This would allow, for example, an image captured by a SAFE web app and stored in user’s SAFE NFS storage, to be loaded into a dynamic web page (the app) and displayed within the HTML UI of the app. Or a file generated by a web app could be saved to SAFE NFS, and a URL provided to the user which (if public data) could be passed to anyone using SAFE beaker in order to download the file.

Doing things this way makes it easy to port an existing app, of for someone who already knows how to create and load files on a traditional web server.

At the SAFE NFS API level, a web app would want to be able to provide an NFS file-path, including extension, so /images/happybeing.jpg for example, and have returned a URL which beaker recognises as a hash based URL.

Given a reference to that URL in any HTML, or if pasted into the browser location bar, Beaker would recognise this URL as a SAFE hash URL and use it to access the file via the SAFE low level API, but return the content as if it was a normal file - i.e. with any necessary metadata (e.g. via headers or derived from a file extention that might be part of the URL - out of my depth here!).

Hope that makes sense! :slight_smile:

There may be uses for accessing lower level SAFE data (i.e. not NFS files) through URLs but I’m not even going to try and think about the for now.


For reference, some notes about implementation from Ben’s post above:


Yes this is exactly what I meant.

I want this ^ !!

How about prefixing with the “convention” to use? With that I mean something like this:




Each respectively letting the “viewer” know in which way they are supposed to interpret the content of the address and how to deal with the actual content behind it. And we could easily extend that to other conventions later (should we add more).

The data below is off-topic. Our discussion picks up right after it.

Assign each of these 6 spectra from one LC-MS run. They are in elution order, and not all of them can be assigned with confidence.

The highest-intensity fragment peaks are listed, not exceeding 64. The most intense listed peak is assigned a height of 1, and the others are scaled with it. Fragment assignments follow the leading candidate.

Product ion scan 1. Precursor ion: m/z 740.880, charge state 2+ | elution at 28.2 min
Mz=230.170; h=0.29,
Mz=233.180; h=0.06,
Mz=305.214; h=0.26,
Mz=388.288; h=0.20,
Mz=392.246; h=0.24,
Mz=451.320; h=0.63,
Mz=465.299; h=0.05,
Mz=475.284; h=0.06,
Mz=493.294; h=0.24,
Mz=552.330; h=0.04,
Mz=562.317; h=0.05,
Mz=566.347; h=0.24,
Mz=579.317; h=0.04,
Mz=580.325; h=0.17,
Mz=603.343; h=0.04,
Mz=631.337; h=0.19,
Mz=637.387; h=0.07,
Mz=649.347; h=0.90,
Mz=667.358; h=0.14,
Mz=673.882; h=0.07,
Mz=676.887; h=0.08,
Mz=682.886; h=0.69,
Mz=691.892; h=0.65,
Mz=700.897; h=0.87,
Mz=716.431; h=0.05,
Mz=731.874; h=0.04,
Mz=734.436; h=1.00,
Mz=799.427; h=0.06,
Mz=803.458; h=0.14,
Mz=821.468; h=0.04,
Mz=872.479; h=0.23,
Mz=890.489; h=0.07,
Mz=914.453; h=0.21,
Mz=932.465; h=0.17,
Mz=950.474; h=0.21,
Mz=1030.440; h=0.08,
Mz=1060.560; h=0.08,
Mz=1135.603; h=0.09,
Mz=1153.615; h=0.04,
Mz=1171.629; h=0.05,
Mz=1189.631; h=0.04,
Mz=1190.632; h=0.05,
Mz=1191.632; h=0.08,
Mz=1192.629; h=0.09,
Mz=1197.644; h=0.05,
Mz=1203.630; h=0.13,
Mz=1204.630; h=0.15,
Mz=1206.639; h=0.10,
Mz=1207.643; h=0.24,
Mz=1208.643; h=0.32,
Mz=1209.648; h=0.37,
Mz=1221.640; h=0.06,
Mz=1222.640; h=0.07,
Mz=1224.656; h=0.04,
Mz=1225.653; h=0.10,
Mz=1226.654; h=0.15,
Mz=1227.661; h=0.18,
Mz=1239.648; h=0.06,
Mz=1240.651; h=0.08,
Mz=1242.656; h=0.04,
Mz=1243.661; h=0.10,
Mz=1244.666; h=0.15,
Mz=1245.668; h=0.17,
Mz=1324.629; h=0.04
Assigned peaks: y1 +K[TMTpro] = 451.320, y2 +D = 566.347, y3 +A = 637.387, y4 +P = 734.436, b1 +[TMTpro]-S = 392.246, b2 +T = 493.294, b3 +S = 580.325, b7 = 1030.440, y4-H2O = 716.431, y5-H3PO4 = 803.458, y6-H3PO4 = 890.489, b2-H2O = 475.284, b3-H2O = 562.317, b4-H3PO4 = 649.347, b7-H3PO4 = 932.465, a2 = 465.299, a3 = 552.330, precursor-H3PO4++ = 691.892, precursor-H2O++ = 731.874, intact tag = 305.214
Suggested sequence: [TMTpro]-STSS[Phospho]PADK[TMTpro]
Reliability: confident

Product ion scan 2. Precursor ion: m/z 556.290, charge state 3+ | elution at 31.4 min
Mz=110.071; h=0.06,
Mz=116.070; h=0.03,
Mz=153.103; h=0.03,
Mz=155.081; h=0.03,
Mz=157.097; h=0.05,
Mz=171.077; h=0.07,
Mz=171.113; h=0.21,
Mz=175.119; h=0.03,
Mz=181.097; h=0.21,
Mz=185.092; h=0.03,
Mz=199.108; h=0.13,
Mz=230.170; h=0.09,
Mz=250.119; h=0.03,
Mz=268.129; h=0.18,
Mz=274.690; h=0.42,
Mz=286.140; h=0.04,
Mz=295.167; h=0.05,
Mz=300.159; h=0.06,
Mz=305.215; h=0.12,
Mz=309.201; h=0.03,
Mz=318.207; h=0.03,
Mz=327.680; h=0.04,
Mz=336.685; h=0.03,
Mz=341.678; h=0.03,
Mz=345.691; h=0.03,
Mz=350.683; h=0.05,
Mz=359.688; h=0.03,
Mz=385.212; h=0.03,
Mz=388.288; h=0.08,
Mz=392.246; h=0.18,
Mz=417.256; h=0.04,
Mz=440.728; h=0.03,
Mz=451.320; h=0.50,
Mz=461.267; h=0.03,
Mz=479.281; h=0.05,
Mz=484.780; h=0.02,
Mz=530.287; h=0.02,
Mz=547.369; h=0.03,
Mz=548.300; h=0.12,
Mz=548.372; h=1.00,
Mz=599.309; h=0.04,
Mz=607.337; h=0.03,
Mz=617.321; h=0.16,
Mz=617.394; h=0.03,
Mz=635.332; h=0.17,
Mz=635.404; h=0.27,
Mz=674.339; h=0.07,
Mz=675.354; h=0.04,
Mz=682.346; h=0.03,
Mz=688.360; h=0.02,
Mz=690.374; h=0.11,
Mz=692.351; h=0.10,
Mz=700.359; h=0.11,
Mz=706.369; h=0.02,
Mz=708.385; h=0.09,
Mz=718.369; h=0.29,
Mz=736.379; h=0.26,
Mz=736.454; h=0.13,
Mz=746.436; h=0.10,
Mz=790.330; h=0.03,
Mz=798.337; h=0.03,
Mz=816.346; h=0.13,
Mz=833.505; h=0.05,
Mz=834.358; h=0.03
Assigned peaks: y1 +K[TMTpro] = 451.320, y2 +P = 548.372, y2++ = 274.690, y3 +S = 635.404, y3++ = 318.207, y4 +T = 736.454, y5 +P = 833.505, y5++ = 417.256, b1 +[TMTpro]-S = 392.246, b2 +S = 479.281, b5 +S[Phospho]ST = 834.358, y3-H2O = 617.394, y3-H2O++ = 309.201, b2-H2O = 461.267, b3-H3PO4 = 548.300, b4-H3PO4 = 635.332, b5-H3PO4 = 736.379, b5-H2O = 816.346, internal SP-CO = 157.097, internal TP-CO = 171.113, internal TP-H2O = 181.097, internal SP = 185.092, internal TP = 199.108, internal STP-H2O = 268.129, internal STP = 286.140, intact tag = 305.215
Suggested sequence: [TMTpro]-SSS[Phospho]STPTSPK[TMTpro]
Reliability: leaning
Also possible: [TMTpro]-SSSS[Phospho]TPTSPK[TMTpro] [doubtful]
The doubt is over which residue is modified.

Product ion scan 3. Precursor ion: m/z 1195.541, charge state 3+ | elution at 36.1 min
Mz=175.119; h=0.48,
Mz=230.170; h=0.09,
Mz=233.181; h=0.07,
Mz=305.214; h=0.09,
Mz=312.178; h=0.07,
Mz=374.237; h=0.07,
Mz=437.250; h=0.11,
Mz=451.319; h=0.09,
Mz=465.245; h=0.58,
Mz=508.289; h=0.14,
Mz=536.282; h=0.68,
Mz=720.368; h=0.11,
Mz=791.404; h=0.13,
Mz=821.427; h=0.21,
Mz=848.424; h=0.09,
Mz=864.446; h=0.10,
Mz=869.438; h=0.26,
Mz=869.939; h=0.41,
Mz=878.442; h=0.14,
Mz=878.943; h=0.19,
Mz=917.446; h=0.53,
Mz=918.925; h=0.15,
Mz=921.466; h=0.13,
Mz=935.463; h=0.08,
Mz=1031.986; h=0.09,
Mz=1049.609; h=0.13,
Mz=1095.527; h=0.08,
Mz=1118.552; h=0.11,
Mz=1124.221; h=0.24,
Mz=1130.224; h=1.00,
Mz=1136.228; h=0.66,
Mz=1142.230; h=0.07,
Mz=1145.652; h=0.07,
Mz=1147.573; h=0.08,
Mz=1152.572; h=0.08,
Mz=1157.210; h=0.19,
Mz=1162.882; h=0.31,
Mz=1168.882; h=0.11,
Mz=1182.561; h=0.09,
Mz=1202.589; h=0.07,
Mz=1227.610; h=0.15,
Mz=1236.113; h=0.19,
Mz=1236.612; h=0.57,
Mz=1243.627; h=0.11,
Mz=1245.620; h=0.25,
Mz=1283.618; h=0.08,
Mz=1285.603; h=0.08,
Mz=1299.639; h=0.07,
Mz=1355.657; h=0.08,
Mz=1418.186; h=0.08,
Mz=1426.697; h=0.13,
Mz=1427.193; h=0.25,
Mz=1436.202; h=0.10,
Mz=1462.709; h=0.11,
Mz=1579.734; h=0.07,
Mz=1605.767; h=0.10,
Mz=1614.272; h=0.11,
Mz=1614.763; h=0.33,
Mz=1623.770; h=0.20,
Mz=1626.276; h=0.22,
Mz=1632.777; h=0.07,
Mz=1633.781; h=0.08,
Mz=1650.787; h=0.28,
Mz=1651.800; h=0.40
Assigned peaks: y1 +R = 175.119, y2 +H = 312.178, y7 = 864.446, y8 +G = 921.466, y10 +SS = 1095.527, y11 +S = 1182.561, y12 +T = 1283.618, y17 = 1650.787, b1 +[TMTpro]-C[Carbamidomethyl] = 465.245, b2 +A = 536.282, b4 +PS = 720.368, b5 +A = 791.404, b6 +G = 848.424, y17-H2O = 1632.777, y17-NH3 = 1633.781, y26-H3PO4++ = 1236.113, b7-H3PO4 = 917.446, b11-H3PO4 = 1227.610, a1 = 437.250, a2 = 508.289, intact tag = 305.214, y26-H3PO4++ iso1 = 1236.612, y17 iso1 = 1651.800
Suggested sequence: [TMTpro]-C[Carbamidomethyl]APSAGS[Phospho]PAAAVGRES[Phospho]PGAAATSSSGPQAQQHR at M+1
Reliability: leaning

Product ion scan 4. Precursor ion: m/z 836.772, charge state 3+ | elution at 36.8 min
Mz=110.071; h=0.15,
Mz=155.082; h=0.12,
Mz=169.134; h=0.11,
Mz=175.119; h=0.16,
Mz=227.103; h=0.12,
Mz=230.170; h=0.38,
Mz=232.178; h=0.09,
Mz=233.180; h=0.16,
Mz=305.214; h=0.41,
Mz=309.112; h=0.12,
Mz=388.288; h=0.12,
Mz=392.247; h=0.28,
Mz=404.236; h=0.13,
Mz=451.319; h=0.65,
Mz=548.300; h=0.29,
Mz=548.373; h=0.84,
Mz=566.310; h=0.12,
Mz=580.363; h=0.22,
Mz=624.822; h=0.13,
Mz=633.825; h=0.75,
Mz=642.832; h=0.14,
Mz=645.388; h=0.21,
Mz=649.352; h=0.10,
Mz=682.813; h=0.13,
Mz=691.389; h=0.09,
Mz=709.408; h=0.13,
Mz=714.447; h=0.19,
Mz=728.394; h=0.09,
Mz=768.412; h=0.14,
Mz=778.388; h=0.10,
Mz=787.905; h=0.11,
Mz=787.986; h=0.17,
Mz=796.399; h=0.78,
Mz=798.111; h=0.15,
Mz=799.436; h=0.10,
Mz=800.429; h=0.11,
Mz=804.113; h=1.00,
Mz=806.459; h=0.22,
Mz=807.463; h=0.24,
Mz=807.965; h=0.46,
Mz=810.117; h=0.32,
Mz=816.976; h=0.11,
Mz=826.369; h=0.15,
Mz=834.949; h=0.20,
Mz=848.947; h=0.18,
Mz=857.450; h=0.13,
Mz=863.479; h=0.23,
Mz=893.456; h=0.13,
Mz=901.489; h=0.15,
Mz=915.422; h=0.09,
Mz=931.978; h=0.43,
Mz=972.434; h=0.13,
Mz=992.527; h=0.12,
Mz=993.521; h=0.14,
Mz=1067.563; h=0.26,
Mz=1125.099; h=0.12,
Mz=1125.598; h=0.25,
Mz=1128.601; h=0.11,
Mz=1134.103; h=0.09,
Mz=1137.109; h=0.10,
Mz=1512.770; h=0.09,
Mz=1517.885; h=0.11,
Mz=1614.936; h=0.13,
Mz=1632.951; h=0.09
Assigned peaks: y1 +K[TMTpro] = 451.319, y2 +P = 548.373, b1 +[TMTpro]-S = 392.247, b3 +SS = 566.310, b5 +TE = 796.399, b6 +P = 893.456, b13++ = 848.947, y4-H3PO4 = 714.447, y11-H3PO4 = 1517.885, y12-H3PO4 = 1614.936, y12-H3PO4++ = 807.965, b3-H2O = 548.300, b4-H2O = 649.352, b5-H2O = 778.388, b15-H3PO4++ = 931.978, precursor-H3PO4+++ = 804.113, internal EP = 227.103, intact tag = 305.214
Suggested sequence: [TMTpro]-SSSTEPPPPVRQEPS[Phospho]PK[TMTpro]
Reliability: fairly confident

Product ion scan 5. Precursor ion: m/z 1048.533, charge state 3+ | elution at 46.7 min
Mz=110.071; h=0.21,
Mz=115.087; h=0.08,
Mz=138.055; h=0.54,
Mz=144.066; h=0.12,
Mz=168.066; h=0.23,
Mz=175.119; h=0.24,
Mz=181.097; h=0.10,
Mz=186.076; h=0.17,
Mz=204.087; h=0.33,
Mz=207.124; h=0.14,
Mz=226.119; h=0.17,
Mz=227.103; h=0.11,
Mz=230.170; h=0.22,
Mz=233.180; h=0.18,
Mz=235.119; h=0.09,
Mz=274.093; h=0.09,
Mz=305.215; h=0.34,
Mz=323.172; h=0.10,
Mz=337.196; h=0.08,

All this said, it looks like a really good proposal to me and fairly thought out. Anyone up for making it into an RFC? You could start by posting your draft as a new topic here and I’ll make it a wiki-topic that we can all discuss, edit and fix and once we are happy we can raise it to the official repo. Any volunteers?

If that happens soon, we might be able to develop that right into this cycle of the authenticator changes (where we have to touch all APIs and Conventions again either way).


Currently a NFS file is a datamap stored in the SD implementing the directory containing the file. As the directory can be modified or deleted after sending the link, the only sure way to share the file is to transmit the datamap, so the URL can only be the datamap (possibly base64 encoded).

Address of what kind of object? Both branches of the alternative are problematic:

  • If the object is stored in an immutable data, then this is costly because a PUT must be issued just to be able to create a URL (in addition to those needed for the file itself in the regular NFS).

  • If it is stored in a SD then it can be removed later by the owner and so the URL becomes a dead link, which is contradictory to the forever file principle


If it is stored in a SD then it can be removed later by the owner and so the URL becomes a dead link, which is contradictory to the forever file principle

I think this is actually what would work best in this instance, because:

  • if I share a file for someone to download I may well want to unshare it later (by invalidating the link)
  • I think this is expected behaviour, whereas once shared available forever is probably not, and might not be the best default (those dick pics OMG ;-))
  • it is consistent with other published data - SAFE services work like this already. So I’m not clear what qualifies for the available forever principle and what does not. I suggest we have a chance to clarify that here.
  • even so, apps that require the data to persist can go get the data map and not rely on the link (provided the file itself is immutable, though I admit I don’t know if that applies here! :slight_smile:)
  • where an app generates a file, and includes it in its own HTML as a link, it is OK to expect the app to manage the case where it later invalidates the link. Again, I think it is desirable default behaviour.

@ben I don’t understand n how to implement this well enough to turn it into an RFC. One day!